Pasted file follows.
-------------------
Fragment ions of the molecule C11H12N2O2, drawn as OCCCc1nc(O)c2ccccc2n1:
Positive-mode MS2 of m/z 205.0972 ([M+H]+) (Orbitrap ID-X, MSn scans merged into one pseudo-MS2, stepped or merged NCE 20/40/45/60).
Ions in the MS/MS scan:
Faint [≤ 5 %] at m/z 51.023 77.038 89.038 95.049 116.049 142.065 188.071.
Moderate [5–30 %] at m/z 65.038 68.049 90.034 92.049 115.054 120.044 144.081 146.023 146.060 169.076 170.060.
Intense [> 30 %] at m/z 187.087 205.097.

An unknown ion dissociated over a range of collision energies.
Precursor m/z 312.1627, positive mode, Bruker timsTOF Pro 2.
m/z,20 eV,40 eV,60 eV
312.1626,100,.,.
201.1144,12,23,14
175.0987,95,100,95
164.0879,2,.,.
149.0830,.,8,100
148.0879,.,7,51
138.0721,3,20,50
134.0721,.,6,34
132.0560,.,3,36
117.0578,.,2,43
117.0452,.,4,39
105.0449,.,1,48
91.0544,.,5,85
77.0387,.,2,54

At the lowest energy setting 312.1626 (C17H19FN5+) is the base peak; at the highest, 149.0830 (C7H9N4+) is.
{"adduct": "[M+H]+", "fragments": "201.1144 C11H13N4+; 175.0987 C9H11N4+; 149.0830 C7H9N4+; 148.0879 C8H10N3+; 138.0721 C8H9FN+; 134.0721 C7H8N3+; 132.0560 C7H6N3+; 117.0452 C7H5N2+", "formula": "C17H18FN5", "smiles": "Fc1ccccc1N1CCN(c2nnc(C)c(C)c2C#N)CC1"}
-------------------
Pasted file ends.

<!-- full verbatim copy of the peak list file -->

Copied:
Fragment ions of the molecule C11H12N2O2, drawn as OCCCc1nc(O)c2ccccc2n1:
Positive-mode MS2 of m/z 205.0972 ([M+H]+) (Orbitrap ID-X, MSn scans merged into one pseudo-MS2, stepped or merged NCE 20/40/45/60).
Ions in the MS/MS scan:
Faint [≤ 5 %] at m/z 51.023 77.038 89.038 95.049 116.049 142.065 188.071.
Moderate [5–30 %] at m/z 65.038 68.049 90.034 92.049 115.054 120.044 144.081 146.023 146.060 169.076 170.060.
Intense [> 30 %] at m/z 187.087 205.097.

An unknown ion dissociated over a range of collision energies.
Precursor m/z 312.1627, positive mode, Bruker timsTOF Pro 2.
m/z,20 eV,40 eV,60 eV
312.1626,100,.,.
201.1144,12,23,14
175.0987,95,100,95
164.0879,2,.,.
149.0830,.,8,100
148.0879,.,7,51
138.0721,3,20,50
134.0721,.,6,34
132.0560,.,3,36
117.0578,.,2,43
117.0452,.,4,39
105.0449,.,1,48
91.0544,.,5,85
77.0387,.,2,54

At the lowest energy setting 312.1626 (C17H19FN5+) is the base peak; at the highest, 149.0830 (C7H9N4+) is.
{"adduct": "[M+H]+", "fragments": "201.1144 C11H13N4+; 175.0987 C9H11N4+; 149.0830 C7H9N4+; 148.0879 C8H10N3+; 138.0721 C8H9FN+; 134.0721 C7H8N3+; 132.0560 C7H6N3+; 117.0452 C7H5N2+", "formula": "C17H18FN5", "smiles": "Fc1ccccc1N1CCN(c2nnc(C)c(C)c2C#N)CC1"}